There's gold in those comic strips--at least that what hopes Columbia Pictures as its "Annie" continues to do good business in its third week of release. Columbia is also pinning its hopes on another comic strip: "Li'l Abner," which the studio has just acquired for an upcoming motion picture. Unlike "Annie," it won't be based on a Broadway play, although there was a theatrical "Li'l Abner" during the 1956 season.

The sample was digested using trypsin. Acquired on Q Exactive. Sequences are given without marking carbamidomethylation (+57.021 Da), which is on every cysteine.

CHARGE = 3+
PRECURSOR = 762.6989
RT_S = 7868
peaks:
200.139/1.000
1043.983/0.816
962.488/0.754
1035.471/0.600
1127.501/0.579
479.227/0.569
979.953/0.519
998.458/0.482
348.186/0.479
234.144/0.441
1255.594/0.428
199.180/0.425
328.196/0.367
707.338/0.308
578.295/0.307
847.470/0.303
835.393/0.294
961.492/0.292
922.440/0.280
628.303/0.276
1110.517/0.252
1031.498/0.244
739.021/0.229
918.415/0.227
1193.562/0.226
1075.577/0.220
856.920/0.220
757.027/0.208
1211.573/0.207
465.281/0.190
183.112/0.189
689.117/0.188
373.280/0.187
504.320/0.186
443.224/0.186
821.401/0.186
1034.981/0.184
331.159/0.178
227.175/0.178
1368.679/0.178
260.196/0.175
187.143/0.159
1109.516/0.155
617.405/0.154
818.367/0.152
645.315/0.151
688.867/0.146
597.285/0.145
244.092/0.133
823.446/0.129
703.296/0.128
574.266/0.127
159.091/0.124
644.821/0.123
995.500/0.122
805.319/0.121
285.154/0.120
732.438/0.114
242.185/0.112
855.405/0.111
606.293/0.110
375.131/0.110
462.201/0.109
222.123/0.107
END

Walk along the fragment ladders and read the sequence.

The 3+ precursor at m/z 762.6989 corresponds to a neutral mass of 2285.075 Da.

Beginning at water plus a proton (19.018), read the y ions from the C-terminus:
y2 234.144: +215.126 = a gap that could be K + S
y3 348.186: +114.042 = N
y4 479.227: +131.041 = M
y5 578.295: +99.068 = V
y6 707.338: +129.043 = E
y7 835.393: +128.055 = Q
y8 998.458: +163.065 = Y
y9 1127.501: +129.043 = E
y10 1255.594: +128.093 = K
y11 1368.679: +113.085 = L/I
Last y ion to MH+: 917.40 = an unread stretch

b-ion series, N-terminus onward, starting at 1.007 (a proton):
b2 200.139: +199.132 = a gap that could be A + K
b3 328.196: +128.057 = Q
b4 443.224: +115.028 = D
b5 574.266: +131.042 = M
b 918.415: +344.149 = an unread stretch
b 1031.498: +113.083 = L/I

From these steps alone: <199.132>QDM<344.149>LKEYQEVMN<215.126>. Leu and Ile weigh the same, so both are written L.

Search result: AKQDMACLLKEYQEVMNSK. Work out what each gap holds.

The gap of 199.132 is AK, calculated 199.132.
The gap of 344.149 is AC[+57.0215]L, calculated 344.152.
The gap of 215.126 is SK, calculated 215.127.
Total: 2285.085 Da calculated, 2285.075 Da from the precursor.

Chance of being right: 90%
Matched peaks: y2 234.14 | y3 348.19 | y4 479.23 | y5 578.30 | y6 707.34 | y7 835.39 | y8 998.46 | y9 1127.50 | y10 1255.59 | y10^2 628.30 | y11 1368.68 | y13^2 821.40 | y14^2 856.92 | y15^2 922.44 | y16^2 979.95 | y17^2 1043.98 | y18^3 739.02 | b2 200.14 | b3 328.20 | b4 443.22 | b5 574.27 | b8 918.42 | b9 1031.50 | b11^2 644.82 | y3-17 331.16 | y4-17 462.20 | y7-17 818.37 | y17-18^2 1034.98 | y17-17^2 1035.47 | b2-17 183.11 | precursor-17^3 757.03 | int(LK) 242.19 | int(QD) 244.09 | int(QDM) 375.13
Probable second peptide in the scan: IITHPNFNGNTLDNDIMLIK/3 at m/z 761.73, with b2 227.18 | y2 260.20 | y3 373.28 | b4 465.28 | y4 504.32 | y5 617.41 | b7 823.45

Columbia has lost its battle to stop distribution of "Paradise," which it claimed was too similar in content and, especially, ad campaign to its "Blue Lagoon." The same judge who recently ruled that "Great White" was a "Jaws" copy has now said that this time around, the suspect film isn't too close for comfort . . . but MGM has won a court battle of its own, in which the heirs to the Edgar Rice Burroughs estate charged that the John and Bo Derek version of "Tarzan, the Ape Man" was an infringement of copyright. Not so, said the judge, whose lengthy opinion stated that the 1981 film complies with a 1931 agreement entitling MGM to use the character, and, by extension, apparently allowing Bo and John to throw in as much incoherence and nudity as they want . . .